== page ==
As Enterprise 2.0 continues to evolve, the one question that continues to go unanswered is how to measure ROI.
The question came up again today at an E2.0 "town hall" at the Enterprise 2.0 conference.
My response wasn't popular, but I think it's worth repeating:
If you can't sell more, buy less, or fire somebody, you're not getting real ROI.
In private, a number of folks complained to me that Enterprise 2.0 has been too ethereal in the past. Perhaps this is why there seems to be a grassroots movement to rebrand the topic as "Social Business." Yet simply saying that something (a technology? a movement?) addresses real business problems doesn't make it so.
Dig underneath the surface, and "Social Business" still seems to be about things like discovering expertise inside the company, or boosting employee engagement.
One argument that came up at the town hall (and was more popular than mine) was that deploying Enterprise 2.0 technology should be thought of as a cost of doing business, much like email or telephones.
Much as I wish this were a commonly accepted fact, I suspect that this is a) wishful thinking, and b) not likely to go over well with your 2011 Budget Committee.
I keep coming back to a simple principle articulated by the pragmatic philosopher William James: "A difference that makes no difference is no difference."
If Enterprise 2.0 has a business impact, it will show up in business results, e.g. net income. The impact might not show up immediately, but if it's there, it will show up eventually.
Enterprise 2.0 has been around long enough that we should be able to detect its impact, much like astronomers can detect the presence of extrasolar planets by observing their gravitational effects.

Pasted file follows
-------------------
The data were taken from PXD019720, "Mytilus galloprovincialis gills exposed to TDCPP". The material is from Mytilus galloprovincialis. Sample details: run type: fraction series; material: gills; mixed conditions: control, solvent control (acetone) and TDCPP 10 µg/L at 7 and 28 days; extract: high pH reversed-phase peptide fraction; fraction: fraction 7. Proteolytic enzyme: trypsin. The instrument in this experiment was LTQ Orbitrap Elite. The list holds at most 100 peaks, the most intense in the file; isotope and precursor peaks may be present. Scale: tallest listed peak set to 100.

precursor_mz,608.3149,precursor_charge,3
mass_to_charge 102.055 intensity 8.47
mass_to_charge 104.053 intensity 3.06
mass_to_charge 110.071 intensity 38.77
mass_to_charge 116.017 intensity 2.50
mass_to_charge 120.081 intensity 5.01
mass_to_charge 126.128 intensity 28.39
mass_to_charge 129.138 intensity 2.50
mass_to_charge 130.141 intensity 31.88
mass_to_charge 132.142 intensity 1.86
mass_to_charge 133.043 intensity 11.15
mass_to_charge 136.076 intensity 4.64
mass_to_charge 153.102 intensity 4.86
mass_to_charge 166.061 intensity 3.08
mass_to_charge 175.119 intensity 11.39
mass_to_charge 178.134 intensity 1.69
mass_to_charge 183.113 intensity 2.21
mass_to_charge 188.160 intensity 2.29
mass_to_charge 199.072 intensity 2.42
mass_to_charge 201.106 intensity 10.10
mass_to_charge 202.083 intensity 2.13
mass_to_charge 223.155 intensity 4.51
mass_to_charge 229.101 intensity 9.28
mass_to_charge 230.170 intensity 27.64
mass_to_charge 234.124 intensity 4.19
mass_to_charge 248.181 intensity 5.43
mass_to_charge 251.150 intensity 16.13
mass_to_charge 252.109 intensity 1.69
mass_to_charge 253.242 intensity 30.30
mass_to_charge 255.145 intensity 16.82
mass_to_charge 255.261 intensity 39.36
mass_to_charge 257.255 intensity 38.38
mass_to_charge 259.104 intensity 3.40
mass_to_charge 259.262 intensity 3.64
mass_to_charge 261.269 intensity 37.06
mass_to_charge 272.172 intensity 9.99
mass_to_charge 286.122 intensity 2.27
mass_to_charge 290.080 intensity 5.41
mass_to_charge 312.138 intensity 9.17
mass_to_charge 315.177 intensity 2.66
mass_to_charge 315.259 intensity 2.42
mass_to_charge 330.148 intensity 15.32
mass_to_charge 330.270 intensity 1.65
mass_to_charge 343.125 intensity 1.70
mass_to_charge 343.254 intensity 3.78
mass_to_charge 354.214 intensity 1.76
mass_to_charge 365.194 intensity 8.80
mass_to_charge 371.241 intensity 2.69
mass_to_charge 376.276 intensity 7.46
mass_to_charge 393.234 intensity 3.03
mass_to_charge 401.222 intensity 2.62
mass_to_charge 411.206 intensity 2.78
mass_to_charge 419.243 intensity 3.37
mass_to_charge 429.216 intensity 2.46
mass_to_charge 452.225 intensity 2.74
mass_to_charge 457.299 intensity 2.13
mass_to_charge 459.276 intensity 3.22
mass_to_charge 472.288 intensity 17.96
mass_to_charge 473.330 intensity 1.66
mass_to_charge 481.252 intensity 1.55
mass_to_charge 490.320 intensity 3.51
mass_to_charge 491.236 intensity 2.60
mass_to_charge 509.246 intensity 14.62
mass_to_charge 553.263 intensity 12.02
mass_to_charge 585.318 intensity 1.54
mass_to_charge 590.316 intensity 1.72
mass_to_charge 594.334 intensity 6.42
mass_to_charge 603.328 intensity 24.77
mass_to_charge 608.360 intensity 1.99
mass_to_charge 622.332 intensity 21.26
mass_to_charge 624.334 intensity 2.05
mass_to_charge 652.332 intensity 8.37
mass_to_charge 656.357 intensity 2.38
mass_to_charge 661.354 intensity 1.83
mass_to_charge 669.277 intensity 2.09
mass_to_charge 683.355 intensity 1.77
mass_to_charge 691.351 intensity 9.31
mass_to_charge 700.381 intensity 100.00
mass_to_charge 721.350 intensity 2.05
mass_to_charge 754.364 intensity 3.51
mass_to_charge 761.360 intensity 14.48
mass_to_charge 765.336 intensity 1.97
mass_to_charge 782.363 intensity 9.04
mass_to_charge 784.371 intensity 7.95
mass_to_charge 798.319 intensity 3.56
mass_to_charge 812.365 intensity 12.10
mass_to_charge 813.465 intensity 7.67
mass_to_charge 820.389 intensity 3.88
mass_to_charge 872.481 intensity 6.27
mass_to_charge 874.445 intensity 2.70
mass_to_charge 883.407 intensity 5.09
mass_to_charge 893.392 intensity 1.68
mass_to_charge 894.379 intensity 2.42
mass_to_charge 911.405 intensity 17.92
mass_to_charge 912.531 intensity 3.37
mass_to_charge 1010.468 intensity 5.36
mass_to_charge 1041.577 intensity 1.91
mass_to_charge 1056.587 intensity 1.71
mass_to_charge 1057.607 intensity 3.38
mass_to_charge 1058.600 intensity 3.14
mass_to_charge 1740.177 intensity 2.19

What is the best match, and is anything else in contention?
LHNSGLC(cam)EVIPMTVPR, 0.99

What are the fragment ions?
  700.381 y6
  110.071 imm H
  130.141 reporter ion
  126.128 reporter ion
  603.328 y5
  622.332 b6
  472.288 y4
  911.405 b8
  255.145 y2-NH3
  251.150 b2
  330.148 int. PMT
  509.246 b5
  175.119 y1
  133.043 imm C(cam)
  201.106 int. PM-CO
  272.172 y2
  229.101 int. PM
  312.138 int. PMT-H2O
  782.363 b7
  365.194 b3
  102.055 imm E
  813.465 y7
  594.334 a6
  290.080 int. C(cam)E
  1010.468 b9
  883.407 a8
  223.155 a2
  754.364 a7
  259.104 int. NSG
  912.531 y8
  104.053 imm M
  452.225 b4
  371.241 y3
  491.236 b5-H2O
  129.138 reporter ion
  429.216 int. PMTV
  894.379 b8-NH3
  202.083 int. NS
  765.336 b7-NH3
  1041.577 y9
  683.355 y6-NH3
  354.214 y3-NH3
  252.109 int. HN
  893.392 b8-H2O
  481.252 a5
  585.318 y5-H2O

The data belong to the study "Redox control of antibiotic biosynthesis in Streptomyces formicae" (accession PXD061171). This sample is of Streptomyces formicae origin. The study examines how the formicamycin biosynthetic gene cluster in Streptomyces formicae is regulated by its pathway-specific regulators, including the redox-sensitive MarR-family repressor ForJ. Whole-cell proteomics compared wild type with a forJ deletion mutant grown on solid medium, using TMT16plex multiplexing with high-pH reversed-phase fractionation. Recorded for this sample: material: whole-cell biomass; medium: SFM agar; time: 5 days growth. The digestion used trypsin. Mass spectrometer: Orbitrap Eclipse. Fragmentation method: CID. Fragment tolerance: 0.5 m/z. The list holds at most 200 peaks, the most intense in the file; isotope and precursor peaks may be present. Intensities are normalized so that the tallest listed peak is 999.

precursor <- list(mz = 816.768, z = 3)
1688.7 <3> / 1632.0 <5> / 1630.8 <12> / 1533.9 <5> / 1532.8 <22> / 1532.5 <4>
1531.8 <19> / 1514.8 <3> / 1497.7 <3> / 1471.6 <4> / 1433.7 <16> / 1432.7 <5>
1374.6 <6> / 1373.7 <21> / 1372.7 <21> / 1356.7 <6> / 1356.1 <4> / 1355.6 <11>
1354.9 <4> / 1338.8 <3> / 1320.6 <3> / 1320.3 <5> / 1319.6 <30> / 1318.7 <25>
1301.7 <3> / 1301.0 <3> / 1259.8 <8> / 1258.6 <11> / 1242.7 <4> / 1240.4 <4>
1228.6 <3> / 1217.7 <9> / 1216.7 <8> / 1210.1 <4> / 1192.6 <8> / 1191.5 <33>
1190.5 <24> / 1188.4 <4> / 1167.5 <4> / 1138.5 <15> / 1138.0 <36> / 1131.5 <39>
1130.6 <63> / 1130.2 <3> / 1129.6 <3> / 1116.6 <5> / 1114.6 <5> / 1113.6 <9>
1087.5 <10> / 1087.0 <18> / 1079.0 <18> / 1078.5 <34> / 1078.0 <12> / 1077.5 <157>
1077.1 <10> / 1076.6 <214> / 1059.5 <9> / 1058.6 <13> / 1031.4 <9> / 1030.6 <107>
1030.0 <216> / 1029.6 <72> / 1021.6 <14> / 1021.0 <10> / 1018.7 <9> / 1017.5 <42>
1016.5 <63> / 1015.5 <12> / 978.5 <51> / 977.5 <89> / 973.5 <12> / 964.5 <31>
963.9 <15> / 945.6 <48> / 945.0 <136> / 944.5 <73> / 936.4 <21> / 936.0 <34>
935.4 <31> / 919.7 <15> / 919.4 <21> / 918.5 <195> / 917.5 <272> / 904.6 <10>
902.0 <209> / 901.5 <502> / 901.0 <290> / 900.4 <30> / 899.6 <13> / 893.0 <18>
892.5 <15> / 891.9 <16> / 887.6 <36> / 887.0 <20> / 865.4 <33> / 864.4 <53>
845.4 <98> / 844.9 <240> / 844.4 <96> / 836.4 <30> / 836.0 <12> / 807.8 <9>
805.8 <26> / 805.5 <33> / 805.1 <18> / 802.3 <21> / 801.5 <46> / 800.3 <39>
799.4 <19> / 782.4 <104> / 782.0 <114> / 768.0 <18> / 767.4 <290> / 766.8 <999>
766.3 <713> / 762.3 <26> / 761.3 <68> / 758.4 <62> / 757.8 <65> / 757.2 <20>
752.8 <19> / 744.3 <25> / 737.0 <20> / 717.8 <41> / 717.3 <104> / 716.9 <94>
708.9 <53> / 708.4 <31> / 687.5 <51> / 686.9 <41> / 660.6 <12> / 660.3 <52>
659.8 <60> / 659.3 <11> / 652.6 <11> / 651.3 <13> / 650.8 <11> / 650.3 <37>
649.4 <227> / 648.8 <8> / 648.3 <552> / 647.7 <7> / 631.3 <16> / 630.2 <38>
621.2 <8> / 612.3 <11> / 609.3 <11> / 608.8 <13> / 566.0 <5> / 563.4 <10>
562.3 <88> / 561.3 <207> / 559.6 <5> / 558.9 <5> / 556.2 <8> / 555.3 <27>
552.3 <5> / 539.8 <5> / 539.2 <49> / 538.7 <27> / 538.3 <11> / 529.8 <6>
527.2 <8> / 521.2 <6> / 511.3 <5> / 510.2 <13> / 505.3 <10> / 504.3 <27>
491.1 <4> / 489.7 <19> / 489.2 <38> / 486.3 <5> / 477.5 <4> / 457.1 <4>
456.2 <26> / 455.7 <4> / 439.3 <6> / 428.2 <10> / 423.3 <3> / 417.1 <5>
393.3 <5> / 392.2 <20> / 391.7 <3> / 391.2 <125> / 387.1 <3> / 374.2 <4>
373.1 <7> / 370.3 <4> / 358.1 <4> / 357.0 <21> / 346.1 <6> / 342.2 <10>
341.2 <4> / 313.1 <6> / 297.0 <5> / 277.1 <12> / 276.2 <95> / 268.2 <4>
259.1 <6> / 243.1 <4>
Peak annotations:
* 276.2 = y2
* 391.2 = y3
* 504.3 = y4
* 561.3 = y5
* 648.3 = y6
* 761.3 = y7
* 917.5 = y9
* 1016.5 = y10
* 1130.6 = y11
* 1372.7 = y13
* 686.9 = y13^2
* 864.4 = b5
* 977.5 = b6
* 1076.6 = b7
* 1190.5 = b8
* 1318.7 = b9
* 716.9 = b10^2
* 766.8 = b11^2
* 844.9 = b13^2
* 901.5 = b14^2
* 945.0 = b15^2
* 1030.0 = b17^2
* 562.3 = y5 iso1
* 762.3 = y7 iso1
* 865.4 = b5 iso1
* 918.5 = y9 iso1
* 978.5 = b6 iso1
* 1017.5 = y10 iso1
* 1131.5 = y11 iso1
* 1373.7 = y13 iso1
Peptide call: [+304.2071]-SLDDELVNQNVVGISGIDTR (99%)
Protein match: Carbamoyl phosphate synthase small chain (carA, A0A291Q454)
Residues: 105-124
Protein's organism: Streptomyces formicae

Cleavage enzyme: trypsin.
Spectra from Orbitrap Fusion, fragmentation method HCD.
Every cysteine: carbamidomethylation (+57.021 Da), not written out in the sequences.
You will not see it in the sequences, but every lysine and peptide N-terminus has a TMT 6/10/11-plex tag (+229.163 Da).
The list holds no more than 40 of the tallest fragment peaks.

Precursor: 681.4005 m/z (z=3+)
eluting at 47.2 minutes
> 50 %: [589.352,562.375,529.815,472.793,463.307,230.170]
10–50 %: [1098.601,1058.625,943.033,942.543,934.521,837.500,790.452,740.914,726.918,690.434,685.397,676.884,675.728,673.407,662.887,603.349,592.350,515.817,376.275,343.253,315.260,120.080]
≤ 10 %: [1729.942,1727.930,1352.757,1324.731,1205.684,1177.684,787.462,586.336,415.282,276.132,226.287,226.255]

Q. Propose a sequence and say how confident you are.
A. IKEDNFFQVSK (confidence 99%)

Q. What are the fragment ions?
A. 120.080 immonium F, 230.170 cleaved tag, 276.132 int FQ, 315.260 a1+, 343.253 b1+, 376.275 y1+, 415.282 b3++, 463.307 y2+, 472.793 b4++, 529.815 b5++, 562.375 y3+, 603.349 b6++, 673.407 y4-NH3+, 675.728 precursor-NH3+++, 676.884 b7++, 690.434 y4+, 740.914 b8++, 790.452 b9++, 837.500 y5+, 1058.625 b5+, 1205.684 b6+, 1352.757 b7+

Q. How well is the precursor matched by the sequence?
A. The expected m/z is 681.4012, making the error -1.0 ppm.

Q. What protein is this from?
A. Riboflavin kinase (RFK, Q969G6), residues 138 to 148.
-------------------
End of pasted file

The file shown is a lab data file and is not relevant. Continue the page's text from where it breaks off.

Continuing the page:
Nor are the necessary experiments and observations hard to find. We have numerous case studies of large enterprises that have adopted E2.0 products broadly across the enterprise. Alcatel-Lucent's E2.0 platform reaches 45% of all employees. 80% of Booz employees logged into their internal social platform last quarter. The list goes on.
We can examine the financial results for these companies, and compare before and after. If the recent economic crisis makes such temporal comparisons difficult, we can compare E2.0 adopters with comparable companies that didn't try the tools.
And that doesn't even count the thousands and thousands of departmental pilots that could be used as experimental data.
This analysis won't be easy. It's easy for me to make my arguments, but you don't see me rushing out to perform the painstaking research that would be required to reach a provable conclusion. That's hard work!
But that hard work might be the very thing that helps make Enterprise 2.0 a mission-critical part of every enterprises' IT portfolio.
P.S. @RonTeitelbaum pointed out on Twitter that I'm leaving out improvements in employee retention and improved efficiency. I disagree--if those improvements occur, they should have a bottom line impact. Improved retention should reduce recruiting and training costs. Improved efficiency should allow you to reduce staff, or generate more business by diverting resource savings to selling and serving new customers.